Rounding out the last of the favorites is Argentina. It’s a side rich in attacking firepower — Gonzalo Higuaín, Sergio Agüero, Paulo Dybala, and, of course, Lionel Messi — but their midfield is seriously lacking in depth and their backline leaves a lot to be desired.
Granted, this has been the case for some time and the Argentinians managed to reach the finals last time round. But I’m always hesitant to pick a side that pins so much on a single player.
- Belgium: 11/1
- England: 18/1
- Portugal: 25/1
- Croatia: 33/1
- Uruguay: 33/1
- Colombia: 40/1
Now for the ragtag underdogs.
First, the perennial dark horses: Belgium. This is supposedly the best ever Belgian side, with the likes of Eden Hazard, Kevin De Bruyne, and Romelu Lukaku among the ranks. But this so-called Golden Generation, who are currently ranked third in the world by FIFA, have never been able to live up to their promise.
Speaking of falling short of expectations: England! The difference here is that not even the English are much from their national team. It’s a solid but mostly unremarkable roster. It’s a squad that should reach the knockout stages, but will probably struggle to advance much further.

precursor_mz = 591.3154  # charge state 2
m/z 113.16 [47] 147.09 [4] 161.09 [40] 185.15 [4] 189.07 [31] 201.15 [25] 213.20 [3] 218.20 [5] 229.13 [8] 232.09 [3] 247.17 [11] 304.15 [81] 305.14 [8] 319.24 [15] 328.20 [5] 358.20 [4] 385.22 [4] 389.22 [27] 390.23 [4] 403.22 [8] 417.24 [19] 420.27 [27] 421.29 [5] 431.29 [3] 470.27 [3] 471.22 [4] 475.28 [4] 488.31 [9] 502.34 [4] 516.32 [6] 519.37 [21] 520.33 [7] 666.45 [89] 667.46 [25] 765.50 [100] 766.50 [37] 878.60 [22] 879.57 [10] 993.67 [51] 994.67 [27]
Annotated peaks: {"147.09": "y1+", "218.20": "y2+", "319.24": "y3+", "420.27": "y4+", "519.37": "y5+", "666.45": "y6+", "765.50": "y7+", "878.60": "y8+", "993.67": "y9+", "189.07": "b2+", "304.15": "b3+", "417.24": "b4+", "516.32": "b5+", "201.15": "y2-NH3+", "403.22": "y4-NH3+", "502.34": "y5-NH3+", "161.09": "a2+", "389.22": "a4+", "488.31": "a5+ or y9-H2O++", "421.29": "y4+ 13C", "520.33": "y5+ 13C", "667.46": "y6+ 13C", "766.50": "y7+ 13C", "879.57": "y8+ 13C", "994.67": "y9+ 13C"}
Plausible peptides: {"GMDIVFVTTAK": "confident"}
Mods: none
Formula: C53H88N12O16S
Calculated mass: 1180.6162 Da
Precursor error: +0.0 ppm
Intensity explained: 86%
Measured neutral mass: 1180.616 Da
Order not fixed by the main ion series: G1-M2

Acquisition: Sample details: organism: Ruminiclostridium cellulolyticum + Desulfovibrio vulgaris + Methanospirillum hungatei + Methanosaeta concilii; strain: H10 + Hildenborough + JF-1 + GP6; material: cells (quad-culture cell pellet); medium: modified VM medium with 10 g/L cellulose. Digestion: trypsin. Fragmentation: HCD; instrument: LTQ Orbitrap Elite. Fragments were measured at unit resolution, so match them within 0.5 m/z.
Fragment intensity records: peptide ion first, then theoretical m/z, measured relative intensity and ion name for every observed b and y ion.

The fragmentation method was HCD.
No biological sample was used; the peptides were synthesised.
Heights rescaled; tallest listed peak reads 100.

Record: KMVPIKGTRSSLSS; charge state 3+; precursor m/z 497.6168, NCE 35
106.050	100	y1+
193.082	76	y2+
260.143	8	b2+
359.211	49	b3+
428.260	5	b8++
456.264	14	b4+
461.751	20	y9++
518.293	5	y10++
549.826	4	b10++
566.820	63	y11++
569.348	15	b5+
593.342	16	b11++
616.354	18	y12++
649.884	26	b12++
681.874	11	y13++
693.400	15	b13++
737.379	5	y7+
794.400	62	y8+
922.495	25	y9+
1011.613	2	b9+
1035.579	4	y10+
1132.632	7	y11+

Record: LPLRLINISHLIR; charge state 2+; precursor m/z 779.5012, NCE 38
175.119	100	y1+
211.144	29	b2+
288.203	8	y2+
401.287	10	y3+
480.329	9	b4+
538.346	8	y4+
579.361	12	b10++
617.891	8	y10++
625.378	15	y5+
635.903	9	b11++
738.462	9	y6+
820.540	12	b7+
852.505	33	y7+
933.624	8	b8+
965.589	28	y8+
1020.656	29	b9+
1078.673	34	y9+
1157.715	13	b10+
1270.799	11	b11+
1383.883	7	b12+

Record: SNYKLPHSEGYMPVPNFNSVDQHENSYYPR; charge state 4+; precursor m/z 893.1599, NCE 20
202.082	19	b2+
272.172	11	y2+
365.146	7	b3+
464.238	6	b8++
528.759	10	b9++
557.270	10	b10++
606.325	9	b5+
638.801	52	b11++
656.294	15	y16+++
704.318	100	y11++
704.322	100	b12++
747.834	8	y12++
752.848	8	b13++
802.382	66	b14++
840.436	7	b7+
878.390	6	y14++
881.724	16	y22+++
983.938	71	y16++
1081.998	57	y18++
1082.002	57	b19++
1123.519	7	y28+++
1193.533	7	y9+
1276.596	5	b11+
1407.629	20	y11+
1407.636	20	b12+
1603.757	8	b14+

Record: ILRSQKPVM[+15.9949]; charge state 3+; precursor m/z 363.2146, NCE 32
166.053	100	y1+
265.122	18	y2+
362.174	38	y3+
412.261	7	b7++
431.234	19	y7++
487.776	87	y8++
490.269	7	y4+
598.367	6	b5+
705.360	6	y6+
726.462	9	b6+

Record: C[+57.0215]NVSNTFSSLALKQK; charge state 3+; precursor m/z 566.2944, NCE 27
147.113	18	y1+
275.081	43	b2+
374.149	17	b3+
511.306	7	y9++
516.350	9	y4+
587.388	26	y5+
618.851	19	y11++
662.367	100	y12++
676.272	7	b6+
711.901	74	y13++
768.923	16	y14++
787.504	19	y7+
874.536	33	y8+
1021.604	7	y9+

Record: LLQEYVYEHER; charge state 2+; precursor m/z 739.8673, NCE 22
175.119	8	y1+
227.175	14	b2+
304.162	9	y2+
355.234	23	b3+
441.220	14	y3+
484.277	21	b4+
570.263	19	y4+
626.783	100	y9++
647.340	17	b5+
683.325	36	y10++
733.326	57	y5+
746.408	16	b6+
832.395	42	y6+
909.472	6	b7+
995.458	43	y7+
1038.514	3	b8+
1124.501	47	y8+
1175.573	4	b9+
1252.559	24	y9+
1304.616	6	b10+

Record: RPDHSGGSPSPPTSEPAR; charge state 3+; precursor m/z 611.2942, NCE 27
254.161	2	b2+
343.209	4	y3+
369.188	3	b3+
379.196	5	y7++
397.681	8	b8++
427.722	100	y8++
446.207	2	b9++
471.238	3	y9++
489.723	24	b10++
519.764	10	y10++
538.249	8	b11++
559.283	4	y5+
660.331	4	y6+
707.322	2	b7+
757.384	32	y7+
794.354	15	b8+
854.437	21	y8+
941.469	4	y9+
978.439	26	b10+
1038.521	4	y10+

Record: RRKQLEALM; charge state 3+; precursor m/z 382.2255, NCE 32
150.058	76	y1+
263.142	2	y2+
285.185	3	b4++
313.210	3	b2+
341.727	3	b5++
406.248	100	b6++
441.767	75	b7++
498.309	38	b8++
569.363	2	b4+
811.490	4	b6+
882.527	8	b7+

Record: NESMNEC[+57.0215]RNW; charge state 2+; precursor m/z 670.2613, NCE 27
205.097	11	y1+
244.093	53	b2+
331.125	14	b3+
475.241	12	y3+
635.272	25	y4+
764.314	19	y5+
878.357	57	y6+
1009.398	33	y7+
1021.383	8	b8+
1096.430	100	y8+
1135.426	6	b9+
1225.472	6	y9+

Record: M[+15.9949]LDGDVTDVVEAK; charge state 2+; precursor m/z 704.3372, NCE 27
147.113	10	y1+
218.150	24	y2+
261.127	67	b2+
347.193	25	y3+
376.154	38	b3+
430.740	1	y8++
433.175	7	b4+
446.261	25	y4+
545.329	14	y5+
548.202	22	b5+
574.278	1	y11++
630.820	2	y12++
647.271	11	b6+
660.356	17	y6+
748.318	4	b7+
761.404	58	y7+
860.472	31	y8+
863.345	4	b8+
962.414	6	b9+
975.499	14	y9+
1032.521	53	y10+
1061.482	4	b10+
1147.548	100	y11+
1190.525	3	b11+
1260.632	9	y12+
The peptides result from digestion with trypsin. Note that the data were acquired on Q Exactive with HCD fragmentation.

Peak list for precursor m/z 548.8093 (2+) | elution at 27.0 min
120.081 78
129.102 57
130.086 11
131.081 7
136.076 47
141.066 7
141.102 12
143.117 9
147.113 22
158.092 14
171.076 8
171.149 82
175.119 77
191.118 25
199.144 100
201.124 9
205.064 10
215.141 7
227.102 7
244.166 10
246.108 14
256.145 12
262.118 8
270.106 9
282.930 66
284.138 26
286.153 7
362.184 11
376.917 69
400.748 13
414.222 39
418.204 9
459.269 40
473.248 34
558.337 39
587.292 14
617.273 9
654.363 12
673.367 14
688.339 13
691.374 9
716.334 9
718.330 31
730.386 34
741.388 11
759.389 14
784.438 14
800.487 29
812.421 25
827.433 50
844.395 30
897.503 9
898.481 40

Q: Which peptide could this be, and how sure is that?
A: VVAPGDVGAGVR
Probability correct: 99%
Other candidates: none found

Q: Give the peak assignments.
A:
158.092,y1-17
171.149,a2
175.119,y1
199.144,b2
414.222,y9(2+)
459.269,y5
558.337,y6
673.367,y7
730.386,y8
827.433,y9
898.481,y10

As we’ve come to expect, Portugal’s hopes are pinned solely on one man. This will be Cristiano Ronaldo’s last chance to win a World Cup, and once again it’ll be up to him to do all the heavy lifting. Portugal somehow won the European Championship in 2016 with a series of patchy victories, but hey, a win’s a win.
Croatia is strange case to consider. Ivan Rakitić and Luka Modrić are two of the most creative playmakers in the sport, while Ivan Perišić and Mario Mandžukić are two of the most underrated attacking players around. But alongside them is a flurry of players who may be ill-equipped for the World Cup. The Croatians have plenty of world-class talent, but they also lack adequate players for a few key positions.
Picks: France (13/2) and Croatia (33/1)
I usually like to make two picks when it comes to the World Cup, one from the favorites and one with longer odds. My two picks — France (13/2) and Croatia (33/1) — have quite a bit in common. They’re both squads that carry a lot of talent but also a lot of uncertainty.